Daniel Penny Charged With Manslaughter as Jordan Neely's Family Decries Lack of Murder Charge
Daniel Penny wore a mask, which concealed the expression on his face as the charge was read. He did not speak in court but his attorney called him a "pillar of the community."
The Marine veteran who choked a homeless man to death on the subway is in handcuffs.
Daniel Penny appeared in court on Friday where he was charged with manslaughter.
The 24-year-old wore a mask, which concealed the expression on his face as the charge was read.
He did not speak in court but his attorney called him a "pillar of the community."
Bail was set at $100,000 and he was ordered to remain in the state of New York.
The charge is not sitting well however with the family of Jordan Neely, the 30-year-old man whom Penny choked to death on a New York City subway.
Penny restrained Neely, a Michael Jackson impersonator who witnesses say was acting erratically, using a chokehold that proved to be fatal.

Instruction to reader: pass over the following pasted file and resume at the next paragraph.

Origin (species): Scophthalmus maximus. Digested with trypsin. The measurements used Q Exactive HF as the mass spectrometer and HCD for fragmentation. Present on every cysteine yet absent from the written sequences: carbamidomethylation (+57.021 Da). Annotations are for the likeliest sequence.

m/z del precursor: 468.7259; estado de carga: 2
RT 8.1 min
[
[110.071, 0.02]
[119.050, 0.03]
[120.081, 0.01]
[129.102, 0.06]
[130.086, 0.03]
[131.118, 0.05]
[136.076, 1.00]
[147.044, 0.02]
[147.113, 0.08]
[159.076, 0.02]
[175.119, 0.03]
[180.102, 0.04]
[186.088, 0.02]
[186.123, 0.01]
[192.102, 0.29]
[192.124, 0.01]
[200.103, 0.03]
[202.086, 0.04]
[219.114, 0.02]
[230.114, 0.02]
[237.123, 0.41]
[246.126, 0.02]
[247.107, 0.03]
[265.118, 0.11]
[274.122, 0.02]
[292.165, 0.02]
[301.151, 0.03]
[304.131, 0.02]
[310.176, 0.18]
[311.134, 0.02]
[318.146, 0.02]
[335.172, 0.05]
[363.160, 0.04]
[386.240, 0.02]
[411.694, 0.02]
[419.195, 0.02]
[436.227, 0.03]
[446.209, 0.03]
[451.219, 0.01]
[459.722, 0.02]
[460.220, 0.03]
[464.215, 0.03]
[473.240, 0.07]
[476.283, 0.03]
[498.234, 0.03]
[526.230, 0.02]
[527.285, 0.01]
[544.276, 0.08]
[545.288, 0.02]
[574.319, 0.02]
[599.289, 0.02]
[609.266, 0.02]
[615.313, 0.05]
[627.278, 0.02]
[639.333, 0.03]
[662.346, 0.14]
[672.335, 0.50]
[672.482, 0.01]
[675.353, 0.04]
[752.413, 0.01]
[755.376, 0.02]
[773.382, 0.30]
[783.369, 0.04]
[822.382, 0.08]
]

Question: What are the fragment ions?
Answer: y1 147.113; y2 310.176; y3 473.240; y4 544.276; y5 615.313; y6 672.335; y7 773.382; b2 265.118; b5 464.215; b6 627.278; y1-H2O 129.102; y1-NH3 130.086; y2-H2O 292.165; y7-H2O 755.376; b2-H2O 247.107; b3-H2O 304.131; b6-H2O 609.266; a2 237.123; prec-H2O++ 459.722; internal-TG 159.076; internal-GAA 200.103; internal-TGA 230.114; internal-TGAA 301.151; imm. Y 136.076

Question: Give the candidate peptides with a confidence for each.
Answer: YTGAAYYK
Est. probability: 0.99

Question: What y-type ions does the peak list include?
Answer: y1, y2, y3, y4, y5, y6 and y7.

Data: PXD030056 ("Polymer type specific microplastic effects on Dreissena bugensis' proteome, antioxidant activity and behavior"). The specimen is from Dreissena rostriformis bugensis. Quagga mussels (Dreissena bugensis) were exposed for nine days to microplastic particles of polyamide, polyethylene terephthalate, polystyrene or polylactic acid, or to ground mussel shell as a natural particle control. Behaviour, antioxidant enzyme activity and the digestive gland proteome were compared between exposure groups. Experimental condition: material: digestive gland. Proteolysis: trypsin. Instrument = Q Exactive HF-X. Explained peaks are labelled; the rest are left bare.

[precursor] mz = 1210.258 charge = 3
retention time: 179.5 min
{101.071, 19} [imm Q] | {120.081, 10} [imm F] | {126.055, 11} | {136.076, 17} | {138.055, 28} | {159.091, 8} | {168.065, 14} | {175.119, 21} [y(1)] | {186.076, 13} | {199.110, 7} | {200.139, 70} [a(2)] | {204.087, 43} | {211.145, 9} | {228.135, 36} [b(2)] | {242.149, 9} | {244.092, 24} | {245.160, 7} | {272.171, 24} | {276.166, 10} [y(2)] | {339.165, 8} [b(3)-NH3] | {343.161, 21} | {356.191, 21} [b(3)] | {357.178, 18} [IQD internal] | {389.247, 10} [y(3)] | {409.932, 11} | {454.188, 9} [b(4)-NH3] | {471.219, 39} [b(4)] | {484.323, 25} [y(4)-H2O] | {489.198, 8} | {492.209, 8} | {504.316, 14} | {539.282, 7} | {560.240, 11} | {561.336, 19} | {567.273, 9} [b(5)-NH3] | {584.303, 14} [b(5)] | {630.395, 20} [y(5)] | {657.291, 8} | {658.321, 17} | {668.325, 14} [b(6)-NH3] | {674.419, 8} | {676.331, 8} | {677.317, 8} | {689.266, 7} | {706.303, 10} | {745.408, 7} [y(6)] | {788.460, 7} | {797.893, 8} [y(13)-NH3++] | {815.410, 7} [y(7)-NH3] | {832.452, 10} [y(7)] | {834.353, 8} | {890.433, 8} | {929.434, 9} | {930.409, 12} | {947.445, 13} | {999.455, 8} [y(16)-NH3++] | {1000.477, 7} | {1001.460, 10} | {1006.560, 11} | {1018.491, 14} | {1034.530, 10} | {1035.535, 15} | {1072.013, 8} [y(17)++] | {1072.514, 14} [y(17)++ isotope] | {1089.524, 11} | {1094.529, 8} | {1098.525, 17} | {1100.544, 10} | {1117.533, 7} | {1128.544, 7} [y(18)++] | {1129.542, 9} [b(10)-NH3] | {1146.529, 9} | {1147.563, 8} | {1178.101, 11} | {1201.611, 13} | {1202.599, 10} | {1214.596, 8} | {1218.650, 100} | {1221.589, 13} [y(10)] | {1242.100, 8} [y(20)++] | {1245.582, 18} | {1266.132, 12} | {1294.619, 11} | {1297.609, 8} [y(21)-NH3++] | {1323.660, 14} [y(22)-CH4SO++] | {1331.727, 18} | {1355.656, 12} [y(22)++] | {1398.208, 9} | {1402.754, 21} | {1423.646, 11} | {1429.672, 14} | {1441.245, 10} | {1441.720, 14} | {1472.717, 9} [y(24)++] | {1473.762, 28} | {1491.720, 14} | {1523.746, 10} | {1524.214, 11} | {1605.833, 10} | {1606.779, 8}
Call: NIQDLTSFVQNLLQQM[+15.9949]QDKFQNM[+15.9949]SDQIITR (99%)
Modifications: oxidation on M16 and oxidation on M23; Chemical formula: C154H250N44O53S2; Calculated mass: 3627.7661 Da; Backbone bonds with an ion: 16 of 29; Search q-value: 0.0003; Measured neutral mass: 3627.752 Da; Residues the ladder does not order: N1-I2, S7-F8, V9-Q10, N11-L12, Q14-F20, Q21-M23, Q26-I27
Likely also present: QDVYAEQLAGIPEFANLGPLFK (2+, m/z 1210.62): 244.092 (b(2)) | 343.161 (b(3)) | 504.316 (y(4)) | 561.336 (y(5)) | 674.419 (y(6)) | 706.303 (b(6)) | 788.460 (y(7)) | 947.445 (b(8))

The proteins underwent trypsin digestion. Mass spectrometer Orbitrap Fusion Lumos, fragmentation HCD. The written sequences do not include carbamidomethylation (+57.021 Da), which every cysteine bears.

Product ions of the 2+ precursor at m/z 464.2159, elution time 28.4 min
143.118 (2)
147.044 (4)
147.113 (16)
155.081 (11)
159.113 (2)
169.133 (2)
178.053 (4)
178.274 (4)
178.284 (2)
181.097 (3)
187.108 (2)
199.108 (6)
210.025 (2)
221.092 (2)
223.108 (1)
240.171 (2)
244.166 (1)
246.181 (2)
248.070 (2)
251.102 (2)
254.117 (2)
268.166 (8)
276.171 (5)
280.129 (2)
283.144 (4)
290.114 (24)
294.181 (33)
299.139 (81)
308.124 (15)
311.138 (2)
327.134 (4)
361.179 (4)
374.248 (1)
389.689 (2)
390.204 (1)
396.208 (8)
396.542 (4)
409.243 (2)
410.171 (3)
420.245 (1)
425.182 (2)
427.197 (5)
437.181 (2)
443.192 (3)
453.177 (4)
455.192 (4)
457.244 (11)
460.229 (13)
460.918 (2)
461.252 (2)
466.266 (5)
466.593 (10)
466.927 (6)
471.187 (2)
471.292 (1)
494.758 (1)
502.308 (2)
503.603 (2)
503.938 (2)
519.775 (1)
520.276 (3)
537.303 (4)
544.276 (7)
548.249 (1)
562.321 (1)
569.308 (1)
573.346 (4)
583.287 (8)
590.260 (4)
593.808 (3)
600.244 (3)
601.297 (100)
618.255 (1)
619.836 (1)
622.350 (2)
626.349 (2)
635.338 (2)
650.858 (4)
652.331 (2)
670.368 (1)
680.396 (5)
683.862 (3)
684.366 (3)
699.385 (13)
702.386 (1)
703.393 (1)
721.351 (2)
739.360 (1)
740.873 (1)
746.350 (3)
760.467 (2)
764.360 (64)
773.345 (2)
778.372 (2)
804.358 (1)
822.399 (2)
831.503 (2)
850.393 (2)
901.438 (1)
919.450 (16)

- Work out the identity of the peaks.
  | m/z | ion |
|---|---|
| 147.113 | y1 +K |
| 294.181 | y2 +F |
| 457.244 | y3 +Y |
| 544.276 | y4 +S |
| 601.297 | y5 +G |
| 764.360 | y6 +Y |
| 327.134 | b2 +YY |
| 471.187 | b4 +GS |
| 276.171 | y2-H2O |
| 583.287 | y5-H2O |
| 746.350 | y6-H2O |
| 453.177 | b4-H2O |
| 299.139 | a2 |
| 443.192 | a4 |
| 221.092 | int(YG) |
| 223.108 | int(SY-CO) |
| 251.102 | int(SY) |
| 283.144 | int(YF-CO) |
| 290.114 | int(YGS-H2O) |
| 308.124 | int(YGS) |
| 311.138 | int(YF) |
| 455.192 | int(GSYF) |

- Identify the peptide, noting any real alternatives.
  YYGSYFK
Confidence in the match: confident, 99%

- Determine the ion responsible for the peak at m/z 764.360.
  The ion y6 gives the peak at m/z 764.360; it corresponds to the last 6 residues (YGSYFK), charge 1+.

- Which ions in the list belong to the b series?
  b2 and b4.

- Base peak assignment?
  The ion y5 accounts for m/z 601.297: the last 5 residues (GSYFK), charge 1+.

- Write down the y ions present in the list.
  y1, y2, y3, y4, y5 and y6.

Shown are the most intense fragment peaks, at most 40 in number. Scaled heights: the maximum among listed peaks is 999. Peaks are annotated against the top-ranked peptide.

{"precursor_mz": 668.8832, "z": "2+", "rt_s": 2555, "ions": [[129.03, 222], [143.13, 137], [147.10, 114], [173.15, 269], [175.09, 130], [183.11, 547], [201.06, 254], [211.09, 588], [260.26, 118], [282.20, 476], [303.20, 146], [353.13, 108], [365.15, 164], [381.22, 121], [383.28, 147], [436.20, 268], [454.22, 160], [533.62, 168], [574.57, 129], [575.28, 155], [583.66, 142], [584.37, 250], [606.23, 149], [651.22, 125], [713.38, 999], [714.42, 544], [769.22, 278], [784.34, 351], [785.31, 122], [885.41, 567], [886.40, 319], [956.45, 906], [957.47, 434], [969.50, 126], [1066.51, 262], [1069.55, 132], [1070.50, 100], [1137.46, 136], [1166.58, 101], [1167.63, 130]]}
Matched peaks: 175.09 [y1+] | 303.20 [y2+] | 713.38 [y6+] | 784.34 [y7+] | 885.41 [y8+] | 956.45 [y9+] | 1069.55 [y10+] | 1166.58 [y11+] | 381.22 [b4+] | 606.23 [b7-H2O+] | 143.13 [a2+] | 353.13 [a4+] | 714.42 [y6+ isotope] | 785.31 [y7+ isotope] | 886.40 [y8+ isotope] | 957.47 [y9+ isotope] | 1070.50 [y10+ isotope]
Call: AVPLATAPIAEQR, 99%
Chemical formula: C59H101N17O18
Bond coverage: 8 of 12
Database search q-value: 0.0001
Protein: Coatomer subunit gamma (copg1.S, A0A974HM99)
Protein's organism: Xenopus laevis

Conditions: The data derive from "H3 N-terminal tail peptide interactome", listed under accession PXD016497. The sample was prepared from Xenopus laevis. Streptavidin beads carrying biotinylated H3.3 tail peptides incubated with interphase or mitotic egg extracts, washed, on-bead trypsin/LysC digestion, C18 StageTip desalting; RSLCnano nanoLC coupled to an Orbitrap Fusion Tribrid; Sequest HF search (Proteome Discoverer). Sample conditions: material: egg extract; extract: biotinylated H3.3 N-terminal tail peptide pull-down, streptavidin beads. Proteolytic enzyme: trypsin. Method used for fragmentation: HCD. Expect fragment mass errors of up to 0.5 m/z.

Donte Mills, the family's attorney, said Penny should have been charged with murder.
"Jordan Neely entered that train, he hit the train wall when he came in, he stood in the middle of the train car and said he was hungry," Mills said. "He needed food and he wasn't going to take no for an answer. 'I don't care if I die. I don't care if I go to jail. I'm just done. I'm tired. I'm hungry.'"
Mills continued: "He took his jacket off and threw it to the ground. Daniel Penny came from behind him and choked him to death."
The incident is touching a nerve given that subway systems across the country are magnets for the homeless population.
Inside Edition asked Mills on Friday what he would say to civilians who may be afraid to step in should they witness a similar situation.
"It should not be on the civilians to have to figure out how to protect themselves," Mills said. "That duty rests with the transit authority and the MTA."
Penny's lawyer meanwhile says that his client was trying to protect himself when he put Neely in a chokehold.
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